There are 1 billion people in the world living with disabilities. One in every six people will be faced with disability at some point in their lifetime. The majority of people with disabilities are stigmatized, marginalized or hidden away. This is especially true in countries other than the U.S. Most developing countries do not encourage children with disabilities to attend school. It would have been difficult for them to imagine a woman, let alone an armless woman like me, having the ability to fly an airplane. Unlike Americans, people with disabilities in other countries face barriers as their normal reality.

One of my missions is to change the stigma of disability, especially in the developing world. I want to take advantage of the power of the media to accomplish that. Even my own perspective of my disability was changed with the help of mass media. As a teenager I watched a TV show featuring a woman named Barbara, who was armless like me, but was able to raise her two young sons. This segment changed how I saw myself, and opened my eyes to possibilities for my life.

I want to do the same for others, especially in places around the world where people with disabilities are shunned or even denied the right to live. Rather than putting people with disabilities down, I want to think that with my life, I am showing the very humanity of a person who happens to have a disability.

I recently met an armless little girl named Sophie, whose parents found out about me through a YouTube video. Sophie was born in China and was put in an orphanage. Her adoptive parents wanted her to meet me and I showed her how I drive a car. The demonstration was powerful, not just for Sophie, but also for her dad, who was reassured that his daughter, though different, will be able to drive herself independently someday.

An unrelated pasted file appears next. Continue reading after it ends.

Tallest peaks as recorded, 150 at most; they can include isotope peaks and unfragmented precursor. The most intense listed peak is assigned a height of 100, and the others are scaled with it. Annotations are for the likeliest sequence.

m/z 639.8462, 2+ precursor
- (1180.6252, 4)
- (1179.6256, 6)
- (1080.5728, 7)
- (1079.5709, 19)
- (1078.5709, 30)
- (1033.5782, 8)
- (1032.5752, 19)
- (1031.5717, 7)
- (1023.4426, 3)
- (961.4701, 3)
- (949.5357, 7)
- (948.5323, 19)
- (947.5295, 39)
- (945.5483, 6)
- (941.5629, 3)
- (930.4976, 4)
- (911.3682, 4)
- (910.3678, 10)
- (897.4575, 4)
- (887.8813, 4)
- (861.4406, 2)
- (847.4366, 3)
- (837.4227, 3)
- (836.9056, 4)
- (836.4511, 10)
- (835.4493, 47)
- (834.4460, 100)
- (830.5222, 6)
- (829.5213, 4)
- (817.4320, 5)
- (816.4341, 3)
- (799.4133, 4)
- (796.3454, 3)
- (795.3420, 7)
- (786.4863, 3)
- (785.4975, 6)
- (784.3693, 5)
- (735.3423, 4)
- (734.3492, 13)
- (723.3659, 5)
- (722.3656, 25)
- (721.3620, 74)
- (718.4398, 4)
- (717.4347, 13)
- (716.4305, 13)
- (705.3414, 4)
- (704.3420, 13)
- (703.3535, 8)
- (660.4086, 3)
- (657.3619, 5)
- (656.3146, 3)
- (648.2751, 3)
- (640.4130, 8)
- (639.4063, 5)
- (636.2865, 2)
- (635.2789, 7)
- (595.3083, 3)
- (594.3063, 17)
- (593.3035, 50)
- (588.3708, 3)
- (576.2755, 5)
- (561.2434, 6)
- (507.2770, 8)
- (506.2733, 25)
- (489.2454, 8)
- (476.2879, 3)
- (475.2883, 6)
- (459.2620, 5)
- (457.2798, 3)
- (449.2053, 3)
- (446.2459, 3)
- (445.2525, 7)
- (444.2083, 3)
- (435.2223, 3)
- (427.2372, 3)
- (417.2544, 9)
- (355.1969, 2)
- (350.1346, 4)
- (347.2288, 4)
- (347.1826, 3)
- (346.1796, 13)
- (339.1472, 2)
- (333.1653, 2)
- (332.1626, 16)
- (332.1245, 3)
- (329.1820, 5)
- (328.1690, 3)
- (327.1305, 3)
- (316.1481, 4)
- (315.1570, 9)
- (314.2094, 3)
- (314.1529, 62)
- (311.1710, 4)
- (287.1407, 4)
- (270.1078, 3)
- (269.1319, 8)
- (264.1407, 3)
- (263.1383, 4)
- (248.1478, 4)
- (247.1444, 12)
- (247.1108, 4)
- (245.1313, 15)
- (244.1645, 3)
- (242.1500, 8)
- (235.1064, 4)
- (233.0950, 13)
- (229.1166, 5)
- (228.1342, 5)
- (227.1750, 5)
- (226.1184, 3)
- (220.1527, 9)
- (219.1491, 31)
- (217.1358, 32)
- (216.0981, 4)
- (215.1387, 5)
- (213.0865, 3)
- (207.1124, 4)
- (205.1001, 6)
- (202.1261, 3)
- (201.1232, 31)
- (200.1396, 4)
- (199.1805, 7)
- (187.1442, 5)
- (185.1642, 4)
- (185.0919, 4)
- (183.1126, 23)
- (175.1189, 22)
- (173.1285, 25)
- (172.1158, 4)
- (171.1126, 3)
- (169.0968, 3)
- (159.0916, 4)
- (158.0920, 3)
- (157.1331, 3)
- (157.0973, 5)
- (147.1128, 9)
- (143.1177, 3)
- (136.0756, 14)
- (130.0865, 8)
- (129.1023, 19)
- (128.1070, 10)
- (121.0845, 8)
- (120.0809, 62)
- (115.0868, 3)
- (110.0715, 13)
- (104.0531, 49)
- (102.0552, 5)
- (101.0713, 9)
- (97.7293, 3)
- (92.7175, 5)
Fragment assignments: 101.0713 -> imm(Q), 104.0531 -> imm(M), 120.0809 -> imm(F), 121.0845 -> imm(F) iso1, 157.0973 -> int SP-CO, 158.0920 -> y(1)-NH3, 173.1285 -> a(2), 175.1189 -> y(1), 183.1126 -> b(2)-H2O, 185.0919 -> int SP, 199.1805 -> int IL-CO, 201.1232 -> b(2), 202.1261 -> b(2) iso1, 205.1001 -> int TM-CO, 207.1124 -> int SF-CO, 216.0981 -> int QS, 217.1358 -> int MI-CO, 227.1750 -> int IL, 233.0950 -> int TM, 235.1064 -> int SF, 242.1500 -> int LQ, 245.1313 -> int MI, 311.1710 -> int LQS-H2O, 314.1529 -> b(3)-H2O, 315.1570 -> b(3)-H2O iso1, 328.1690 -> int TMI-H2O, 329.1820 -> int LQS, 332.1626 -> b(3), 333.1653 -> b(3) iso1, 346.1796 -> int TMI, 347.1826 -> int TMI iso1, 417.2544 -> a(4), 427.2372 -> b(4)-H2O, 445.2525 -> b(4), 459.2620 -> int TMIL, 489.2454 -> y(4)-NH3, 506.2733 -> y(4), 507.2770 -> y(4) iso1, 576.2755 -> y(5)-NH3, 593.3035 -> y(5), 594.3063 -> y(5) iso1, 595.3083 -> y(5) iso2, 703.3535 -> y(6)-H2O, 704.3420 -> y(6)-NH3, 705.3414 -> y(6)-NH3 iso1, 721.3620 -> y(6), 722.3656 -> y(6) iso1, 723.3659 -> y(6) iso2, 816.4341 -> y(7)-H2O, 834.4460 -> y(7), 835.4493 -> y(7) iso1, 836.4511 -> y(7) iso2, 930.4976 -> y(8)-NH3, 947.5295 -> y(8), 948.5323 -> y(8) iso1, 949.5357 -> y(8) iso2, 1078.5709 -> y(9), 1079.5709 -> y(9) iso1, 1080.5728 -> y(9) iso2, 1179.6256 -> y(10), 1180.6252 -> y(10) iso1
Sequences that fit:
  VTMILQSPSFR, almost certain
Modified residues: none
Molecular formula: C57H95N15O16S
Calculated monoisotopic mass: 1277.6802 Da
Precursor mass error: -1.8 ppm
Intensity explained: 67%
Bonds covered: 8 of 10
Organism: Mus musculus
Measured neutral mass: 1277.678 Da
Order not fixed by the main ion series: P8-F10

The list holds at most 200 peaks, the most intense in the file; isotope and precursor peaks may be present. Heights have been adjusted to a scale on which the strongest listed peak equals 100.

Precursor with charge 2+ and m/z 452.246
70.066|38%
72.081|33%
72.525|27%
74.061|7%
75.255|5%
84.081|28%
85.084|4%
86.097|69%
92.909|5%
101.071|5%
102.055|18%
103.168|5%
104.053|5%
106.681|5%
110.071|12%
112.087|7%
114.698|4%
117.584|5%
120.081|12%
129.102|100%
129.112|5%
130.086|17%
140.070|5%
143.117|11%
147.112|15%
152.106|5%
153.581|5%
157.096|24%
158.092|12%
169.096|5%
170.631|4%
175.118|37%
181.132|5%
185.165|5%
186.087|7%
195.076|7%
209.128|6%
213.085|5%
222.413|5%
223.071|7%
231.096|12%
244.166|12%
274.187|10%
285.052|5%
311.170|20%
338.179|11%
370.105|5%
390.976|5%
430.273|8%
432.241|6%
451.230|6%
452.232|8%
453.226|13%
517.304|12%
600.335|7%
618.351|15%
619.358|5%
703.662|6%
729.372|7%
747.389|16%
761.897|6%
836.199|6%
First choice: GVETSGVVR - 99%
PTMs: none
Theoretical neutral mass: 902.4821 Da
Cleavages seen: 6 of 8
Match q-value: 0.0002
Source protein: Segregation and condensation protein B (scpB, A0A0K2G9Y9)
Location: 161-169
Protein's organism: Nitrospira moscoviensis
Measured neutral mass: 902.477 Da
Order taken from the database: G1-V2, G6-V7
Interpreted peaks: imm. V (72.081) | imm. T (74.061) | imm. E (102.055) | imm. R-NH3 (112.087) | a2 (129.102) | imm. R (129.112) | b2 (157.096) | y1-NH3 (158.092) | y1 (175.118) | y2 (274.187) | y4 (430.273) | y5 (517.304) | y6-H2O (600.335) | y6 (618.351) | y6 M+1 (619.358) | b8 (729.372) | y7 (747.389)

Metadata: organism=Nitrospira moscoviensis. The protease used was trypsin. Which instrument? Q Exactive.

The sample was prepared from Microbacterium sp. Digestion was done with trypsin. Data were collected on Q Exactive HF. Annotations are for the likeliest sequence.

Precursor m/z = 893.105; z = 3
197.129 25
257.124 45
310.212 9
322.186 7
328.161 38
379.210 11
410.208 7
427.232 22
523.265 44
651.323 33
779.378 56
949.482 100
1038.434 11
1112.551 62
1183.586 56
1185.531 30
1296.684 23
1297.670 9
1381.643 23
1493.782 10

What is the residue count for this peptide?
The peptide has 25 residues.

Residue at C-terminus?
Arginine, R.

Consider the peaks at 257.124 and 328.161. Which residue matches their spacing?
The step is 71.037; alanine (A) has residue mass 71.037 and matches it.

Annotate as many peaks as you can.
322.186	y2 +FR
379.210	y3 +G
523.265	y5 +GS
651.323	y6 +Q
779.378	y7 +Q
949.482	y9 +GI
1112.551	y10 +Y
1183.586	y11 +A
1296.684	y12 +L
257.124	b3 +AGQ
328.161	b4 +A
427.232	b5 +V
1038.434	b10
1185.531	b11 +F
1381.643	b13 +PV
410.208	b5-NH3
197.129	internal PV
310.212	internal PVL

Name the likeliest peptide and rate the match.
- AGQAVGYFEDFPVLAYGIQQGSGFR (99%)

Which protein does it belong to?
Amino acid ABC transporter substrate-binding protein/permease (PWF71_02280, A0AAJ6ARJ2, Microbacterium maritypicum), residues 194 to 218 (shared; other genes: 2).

I also want my message to stretch people’s imaginations, to make them see possibilities where there were once barriers. I want people to see me fly an airplane without arms and realize they can expect so much more of themselves, as well as what they expect of people with disabilities. I want teachers of children with disabilities to see all the potential in their students. I want hiring managers to know people with disabilities can be productive employees.

And I want everyone to join me in striking the words "I can't" or "you can't".

If my being touted as "inspirational" can shape one person’s attitude about disability, I would deem myself as having truly accomplished something. I once received an email from someone in India who told me that he was suicidal but after hearing my story he changed his mind about ending his life.  

There will always be different perspectives on disability. Different people with different experiences will not always agree on the complex and dynamic issues surrounding this topic. In many ways, we are all fighting for the same thing–that people with disabilities be seen as very able, despite their differences. I can make peace with that.

Jessica Cox